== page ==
A team from Melbourne’s RMIT University has invented an award-winning product that could help detect harmful levels of UV radiation that cause melanoma.
Skin cancer, as we know only too well, is the cause of too many preventable deaths. In fact, two out of three Australians will be diagnosed with skin cancer by the age of 70, and more than 750,000 of us are treated for non-melanoma skin cancers annually.
But a research team from RMIT University have spent five years developing a world-first stretchable transparent skin – similar to a nicotine patch in size – to electronically monitor skin exposure to ultra-violet (UV) radiation.
Getting the product to market may be just two years away, and it could cost less than a few dollars. Before commercialisation however, the team plan to make the product wireless and capable of transmitting data. The patch would be configured to pair with a mobile app to warn the user of excessive sun exposure in real time.
While other UV sensors are under development around the world, there are two key differences that make this product game-changing. One, it can quantitatively collect data and two, it can flex and stretch – meaning it could be worn on the skin or integrated with clothing. It is washable and can also be made in a waterproof version, explains team leader on the product, Associate Professor Madhu Bhaskaran.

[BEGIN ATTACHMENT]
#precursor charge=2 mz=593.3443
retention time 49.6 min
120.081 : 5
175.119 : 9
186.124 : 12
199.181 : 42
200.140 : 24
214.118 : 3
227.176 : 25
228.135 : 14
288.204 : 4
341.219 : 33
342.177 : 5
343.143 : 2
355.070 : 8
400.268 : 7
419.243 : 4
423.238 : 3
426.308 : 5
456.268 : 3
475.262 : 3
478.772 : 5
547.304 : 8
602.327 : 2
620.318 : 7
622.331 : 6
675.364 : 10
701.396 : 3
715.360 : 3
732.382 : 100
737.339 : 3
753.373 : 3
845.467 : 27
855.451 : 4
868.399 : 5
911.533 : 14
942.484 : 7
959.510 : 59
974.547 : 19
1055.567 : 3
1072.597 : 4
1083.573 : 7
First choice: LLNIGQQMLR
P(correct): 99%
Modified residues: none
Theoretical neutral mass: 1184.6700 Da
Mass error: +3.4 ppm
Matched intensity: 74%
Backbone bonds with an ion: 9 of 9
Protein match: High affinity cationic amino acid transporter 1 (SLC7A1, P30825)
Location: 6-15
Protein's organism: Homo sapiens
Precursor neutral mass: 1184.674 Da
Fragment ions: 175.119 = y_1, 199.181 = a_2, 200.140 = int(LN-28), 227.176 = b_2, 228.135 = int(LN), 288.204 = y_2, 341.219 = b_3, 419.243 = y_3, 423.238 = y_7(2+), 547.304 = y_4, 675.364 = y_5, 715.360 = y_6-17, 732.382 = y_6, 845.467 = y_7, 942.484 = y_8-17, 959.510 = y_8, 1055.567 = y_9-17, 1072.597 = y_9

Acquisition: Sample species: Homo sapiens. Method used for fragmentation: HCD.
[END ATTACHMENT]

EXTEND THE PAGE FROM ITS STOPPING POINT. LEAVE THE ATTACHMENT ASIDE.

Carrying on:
“The ability to make oxides (usually brittle glass-like materials) stretch while retaining their performance makes this unique,” says Madhu.
The benefits of vitamin D on the skin have not gone unreported, and conversely, most of us understand the harmful effects of UV exposure. This patch will able to distinguish these crucial variations too. “The sensors will gather UV data over a period of time,” explains Madhu, “helping to correlate vitamin D production in the body to UV exposure and also distinguishing between UVA and UVB exposure, which have different effects on skin.”
In the future, stretchable electronic skin may be used for other purposes, too: for instance, to create electronic contact lenses or to detect dangerous gases in mines.
Madhu’s team have achieved a handful of recognitions for their work in the field of flexible electronics. She attributes part of their ongoing success to the culture of medtech innovation in Victoria.
Our state’s medtech and pharmaceutical sector employs more than 23,000 and brings in $12.7 billion in annual revenue. “Melbourne has always been known for medical innovations and with technology now helping us lead longer and healthier lives, it’s fantastic that the city is also emerging as a medtech hub,” she says. “There’s a lot of government support, and breaking down barriers between academia, industry and government and encouraging more start-ups will go a long way.”
Madhu’s RMIT University team recently took out third prize in the Johnson & Johnson Innovation, JLABS ‘Victorian QuickFire Challenge: Driving Device Innovation’. Three winners will share in up to $300,000 of grant money and receive access to Johnson & Johnson Innovation's prestigious global mentoring and development resources.
The competition offers healthcare entrepreneurs the chance to transform their research and early-stage innovations into the products that will advance the wellbeing of people globally.
Johnson & Johnson Innovation runs QuickFire Challenges around the world and has chosen Victoria – with a headquarter at Monash University's Clayton campus – for its global reputation for innovation and excellence in medical technology and pharmaceuticals.